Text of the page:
When asked what to use instead of home made stock, I usually suggest Kitchen Basics brand chicken stock. Clean, simple flavor without a lot of sodium, MSG, and other junk, I use it at home if I am a little light on homemade. I found out today that they are based in Brecksville, Ohio, a little south of Cleveland. Who knew?
Wednesday, May 28, 2008
I roasted a pig this weekend. Slow cooking and all day discussion of the pig, what it will taste like, is it going too slow, and man does it smell good. Thursday night we prepared our sacrifice. We splayed it flat, inserted serrano chilies and cracked garlic cloves into slits in the exposed inside flesh, rubbed the whole thing with chopped garlic and black pepper, and covered it with sliced limes, thyme, and oregano. We placed the head in the belly and tied the whole pig back 'round to marinate. Sunday morning (7AM), we built the pit, wired the pig on the rack, started a fire with good charcoal and McConnell's Farms apple wood, and prepared to start the pig. We were on schedule, the pig looked great, and the machine of this long day had been properly set in motion. In a burst, I decided to put a little more charcoal on before we started the cooking. Get it going good. My opinion was met with disapproval.
I didn't listen.
We placed the pig over the pit, covered her up, and started the rest of the day. I returned about 20 minutes later to find the bottom of the pit on fire and the back of the pig blackened. Emergency operations ensued - putting out the fire, opening the sides of the pit to allow the heat to escape, putting out the charcoal. Once the disaster was stalled, we turned the pig to look. Crispy black and smoking. Three previously excited chef faces looked and me, crestfallen. Really crestfallen, never a more appropriate time to use the word. The day had stalled, collapsed, disintegrated, and died in the pit. I didn't look at them, I felt them trying not to look at me, trying not to look at each other.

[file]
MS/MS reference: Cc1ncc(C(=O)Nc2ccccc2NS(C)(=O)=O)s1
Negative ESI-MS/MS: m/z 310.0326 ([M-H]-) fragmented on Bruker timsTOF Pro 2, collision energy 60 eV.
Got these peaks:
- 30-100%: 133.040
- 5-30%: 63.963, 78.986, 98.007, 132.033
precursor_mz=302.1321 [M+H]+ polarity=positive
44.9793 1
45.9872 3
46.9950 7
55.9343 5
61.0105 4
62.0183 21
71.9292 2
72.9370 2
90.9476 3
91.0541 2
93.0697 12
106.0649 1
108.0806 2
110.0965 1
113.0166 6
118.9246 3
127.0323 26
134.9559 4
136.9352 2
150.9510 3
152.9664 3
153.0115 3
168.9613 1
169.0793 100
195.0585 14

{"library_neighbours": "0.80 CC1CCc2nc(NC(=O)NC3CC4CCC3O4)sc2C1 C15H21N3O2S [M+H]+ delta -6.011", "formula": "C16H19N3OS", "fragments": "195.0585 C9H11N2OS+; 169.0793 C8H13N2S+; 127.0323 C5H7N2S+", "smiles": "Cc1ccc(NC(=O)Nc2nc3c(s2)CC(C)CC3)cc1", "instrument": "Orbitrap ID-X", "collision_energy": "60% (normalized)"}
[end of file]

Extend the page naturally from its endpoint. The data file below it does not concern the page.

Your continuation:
Only one solution, move forward. We surrounded the pig and removed the burnt skin with fingers and tiny tongs. For a final rinse, we stood the pig rack up and washed her down. The pig was returned to the pit skin side down, a light, smokey apple wood fire re-kindled, and we proceeded gently.
It turned out mostly fine. The meat was tender and delicious, especially in the belly, of course. There was a nice smoke flavor with no trace of acrid burnt skin aftertaste. but the golden, smoked, browned, crackling, fat-seeping skin was not there, giving us a sad, ugly pig to serve.
Every day we seem to re-learn what we have known for our whole lives. Take the slow things slow, start solid, and follow along. Fast processes go fast and slow go slow and respect must be paid to each type in turn. Start the pig slow, catch up as the day goes if you need to, be flexible with the finish time.